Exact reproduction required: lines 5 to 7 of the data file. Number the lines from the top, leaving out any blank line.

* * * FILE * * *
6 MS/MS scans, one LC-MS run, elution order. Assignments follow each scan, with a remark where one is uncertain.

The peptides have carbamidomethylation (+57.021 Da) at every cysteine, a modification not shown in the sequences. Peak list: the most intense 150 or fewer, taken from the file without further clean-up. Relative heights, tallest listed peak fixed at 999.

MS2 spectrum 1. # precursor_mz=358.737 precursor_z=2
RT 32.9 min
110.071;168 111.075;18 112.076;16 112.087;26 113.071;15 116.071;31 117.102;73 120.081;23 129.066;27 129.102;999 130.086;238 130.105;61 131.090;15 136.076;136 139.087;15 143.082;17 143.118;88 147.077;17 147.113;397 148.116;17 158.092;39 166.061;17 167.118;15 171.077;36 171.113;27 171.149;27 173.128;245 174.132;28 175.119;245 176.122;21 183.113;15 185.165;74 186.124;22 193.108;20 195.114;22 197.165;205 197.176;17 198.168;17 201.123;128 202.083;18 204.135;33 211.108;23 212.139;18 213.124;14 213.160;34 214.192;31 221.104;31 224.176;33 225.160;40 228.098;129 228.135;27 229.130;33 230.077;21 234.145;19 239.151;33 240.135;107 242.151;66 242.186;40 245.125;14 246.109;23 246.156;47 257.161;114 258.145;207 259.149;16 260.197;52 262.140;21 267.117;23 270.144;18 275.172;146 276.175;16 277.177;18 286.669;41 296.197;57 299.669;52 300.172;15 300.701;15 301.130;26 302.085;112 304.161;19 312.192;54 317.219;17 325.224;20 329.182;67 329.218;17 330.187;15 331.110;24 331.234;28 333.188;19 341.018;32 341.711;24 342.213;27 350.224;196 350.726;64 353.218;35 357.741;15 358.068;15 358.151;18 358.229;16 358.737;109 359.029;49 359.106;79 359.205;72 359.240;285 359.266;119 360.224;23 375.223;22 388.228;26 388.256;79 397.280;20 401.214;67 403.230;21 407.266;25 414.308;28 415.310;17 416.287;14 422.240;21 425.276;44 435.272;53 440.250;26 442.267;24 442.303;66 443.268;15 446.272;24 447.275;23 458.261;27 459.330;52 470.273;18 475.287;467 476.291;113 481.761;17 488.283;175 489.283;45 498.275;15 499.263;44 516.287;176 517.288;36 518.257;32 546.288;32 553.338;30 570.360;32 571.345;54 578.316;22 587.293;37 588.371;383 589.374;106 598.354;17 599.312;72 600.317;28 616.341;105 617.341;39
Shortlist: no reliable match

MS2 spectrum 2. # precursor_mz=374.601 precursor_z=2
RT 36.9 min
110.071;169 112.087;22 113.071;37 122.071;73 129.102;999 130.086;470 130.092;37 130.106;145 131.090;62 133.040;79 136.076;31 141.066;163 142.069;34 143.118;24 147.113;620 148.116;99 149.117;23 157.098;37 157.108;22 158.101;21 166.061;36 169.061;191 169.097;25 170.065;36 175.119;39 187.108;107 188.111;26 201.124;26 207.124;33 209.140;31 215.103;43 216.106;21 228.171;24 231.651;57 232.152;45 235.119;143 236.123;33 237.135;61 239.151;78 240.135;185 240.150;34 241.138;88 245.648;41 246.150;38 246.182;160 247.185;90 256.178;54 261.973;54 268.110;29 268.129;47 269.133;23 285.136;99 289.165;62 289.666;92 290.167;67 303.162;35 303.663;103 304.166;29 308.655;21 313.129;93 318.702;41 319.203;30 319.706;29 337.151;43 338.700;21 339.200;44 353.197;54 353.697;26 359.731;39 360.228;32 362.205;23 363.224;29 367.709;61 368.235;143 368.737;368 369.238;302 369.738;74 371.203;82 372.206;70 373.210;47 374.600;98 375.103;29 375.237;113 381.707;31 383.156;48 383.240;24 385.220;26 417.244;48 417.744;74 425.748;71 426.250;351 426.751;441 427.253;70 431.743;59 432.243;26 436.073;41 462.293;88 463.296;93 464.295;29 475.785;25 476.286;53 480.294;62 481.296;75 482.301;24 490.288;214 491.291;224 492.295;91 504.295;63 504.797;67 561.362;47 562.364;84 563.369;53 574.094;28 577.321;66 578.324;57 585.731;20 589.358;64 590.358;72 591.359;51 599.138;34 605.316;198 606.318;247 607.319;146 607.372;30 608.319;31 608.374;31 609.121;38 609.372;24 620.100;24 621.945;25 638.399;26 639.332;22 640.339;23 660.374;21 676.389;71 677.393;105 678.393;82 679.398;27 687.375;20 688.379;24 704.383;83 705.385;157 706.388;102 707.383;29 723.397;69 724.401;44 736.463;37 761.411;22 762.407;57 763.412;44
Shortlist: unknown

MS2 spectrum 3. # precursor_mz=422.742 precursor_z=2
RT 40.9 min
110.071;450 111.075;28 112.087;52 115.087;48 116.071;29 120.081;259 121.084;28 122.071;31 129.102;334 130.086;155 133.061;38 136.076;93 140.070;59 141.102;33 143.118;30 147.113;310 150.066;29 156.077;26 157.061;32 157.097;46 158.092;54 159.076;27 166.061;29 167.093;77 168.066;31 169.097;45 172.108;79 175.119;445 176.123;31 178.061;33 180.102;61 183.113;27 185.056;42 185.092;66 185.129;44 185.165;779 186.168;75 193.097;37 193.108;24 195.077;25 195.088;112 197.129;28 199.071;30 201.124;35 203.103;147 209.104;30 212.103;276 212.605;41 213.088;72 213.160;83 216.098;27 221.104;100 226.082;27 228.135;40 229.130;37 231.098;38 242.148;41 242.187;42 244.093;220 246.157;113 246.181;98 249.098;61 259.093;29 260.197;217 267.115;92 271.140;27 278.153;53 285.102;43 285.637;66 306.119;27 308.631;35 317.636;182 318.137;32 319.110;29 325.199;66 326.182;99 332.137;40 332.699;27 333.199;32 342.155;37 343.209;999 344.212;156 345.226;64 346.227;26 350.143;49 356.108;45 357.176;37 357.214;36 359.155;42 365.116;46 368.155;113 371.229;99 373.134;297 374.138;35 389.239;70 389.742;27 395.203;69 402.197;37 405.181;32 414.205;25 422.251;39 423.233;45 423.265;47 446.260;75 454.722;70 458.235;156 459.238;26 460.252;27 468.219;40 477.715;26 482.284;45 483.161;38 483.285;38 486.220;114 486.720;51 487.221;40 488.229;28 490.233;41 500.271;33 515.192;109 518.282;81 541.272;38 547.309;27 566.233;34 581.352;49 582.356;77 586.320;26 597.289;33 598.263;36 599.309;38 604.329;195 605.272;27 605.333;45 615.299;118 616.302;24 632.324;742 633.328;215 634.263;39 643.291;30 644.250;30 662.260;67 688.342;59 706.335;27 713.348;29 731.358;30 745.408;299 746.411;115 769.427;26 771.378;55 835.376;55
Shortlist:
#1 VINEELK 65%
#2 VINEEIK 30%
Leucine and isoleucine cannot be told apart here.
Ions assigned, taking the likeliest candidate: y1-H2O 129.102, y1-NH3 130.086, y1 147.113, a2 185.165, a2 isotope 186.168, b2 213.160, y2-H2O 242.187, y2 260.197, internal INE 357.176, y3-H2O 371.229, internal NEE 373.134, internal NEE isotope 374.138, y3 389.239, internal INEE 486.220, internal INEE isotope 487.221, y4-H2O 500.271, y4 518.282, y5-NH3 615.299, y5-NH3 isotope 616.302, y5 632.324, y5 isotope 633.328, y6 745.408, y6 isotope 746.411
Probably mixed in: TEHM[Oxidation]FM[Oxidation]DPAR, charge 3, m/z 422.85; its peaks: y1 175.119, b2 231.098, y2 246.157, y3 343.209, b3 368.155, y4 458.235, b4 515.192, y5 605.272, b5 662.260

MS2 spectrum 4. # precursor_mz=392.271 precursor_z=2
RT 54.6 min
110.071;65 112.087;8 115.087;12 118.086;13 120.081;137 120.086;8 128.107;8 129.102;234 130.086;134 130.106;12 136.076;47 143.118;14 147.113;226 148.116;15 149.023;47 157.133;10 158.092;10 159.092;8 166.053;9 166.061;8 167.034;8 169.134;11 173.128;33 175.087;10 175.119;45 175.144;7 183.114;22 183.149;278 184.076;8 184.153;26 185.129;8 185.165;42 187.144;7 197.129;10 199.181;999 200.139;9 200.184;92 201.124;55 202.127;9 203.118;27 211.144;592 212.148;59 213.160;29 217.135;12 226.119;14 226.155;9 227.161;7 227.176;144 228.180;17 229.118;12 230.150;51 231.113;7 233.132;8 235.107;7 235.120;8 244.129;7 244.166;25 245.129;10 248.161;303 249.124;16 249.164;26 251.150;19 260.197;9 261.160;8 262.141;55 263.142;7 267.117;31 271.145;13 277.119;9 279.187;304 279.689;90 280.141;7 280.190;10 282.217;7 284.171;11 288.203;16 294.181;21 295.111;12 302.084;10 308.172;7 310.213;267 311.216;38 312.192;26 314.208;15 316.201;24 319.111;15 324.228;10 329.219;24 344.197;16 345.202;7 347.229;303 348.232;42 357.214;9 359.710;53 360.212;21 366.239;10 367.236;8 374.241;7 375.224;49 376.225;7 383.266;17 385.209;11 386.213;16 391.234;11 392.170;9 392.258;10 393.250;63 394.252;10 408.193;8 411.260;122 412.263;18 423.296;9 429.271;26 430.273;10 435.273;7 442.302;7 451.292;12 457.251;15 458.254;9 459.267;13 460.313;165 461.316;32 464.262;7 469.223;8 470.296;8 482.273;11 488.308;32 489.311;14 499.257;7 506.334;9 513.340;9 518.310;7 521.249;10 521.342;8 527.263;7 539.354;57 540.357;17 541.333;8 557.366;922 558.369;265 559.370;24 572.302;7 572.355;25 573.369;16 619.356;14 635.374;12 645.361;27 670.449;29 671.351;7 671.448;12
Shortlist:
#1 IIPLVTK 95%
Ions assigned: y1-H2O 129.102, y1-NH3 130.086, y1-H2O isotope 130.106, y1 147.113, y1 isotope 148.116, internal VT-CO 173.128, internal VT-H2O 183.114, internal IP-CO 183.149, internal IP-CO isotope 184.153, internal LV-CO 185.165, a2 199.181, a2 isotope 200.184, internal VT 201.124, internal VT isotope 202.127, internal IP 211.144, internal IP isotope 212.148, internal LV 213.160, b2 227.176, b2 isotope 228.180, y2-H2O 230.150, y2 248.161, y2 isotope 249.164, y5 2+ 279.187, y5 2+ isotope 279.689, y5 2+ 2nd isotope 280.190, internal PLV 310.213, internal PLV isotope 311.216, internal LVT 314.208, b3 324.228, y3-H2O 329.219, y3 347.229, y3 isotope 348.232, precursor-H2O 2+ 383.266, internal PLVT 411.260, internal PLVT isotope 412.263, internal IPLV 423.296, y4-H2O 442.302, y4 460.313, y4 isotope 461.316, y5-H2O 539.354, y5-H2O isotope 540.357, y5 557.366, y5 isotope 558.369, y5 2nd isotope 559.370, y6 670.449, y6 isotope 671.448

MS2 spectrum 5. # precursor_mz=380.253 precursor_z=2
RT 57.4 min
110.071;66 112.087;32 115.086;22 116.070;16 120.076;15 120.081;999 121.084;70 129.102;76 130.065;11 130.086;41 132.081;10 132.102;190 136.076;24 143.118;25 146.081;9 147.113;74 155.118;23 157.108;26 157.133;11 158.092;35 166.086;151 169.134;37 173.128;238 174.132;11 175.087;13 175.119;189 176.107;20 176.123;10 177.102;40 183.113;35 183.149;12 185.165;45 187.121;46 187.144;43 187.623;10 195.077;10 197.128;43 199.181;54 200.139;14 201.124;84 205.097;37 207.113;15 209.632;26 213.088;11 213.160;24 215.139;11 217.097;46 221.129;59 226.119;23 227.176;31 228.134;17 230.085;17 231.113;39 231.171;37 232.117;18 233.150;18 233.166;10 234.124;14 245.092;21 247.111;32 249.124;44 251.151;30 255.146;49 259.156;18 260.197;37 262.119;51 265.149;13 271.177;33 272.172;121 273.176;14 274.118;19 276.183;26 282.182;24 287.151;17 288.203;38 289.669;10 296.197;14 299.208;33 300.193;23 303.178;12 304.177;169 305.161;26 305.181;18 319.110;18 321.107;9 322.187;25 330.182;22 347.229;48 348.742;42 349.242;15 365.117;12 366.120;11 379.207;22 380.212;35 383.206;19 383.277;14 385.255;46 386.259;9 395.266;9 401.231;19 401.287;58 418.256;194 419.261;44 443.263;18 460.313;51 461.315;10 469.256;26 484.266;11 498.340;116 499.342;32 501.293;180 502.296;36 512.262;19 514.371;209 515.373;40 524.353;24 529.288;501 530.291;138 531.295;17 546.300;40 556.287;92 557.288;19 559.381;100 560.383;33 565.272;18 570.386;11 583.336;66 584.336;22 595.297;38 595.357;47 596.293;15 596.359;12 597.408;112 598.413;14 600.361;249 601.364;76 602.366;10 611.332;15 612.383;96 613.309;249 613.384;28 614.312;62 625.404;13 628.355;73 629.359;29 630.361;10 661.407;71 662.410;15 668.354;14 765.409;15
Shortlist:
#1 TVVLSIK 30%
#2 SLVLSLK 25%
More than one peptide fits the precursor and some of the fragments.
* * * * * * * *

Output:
110.071;168 111.075;18 112.076;16 112.087;26 113.071;15 116.071;31 117.102;73 120.081;23 129.066;27 129.102;999 130.086;238 130.105;61 131.090;15 136.076;136 139.087;15 143.082;17 143.118;88 147.077;17 147.113;397 148.116;17 158.092;39 166.061;17 167.118;15 171.077;36 171.113;27 171.149;27 173.128;245 174.132;28 175.119;245 176.122;21 183.113;15 185.165;74 186.124;22 193.108;20 195.114;22 197.165;205 197.176;17 198.168;17 201.123;128 202.083;18 204.135;33 211.108;23 212.139;18 213.124;14 213.160;34 214.192;31 221.104;31 224.176;33 225.160;40 228.098;129 228.135;27 229.130;33 230.077;21 234.145;19 239.151;33 240.135;107 242.151;66 242.186;40 245.125;14 246.109;23 246.156;47 257.161;114 258.145;207 259.149;16 260.197;52 262.140;21 267.117;23 270.144;18 275.172;146 276.175;16 277.177;18 286.669;41 296.197;57 299.669;52 300.172;15 300.701;15 301.130;26 302.085;112 304.161;19 312.192;54 317.219;17 325.224;20 329.182;67 329.218;17 330.187;15 331.110;24 331.234;28 333.188;19 341.018;32 341.711;24 342.213;27 350.224;196 350.726;64 353.218;35 357.741;15 358.068;15 358.151;18 358.229;16 358.737;109 359.029;49 359.106;79 359.205;72 359.240;285 359.266;119 360.224;23 375.223;22 388.228;26 388.256;79 397.280;20 401.214;67 403.230;21 407.266;25 414.308;28 415.310;17 416.287;14 422.240;21 425.276;44 435.272;53 440.250;26 442.267;24 442.303;66 443.268;15 446.272;24 447.275;23 458.261;27 459.330;52 470.273;18 475.287;467 476.291;113 481.761;17 488.283;175 489.283;45 498.275;15 499.263;44 516.287;176 517.288;36 518.257;32 546.288;32 553.338;30 570.360;32 571.345;54 578.316;22 587.293;37 588.371;383 589.374;106 598.354;17 599.312;72 600.317;28 616.341;105 617.341;39
Shortlist: no reliable match

MS2 spectrum 2. # precursor_mz=374.601 precursor_z=2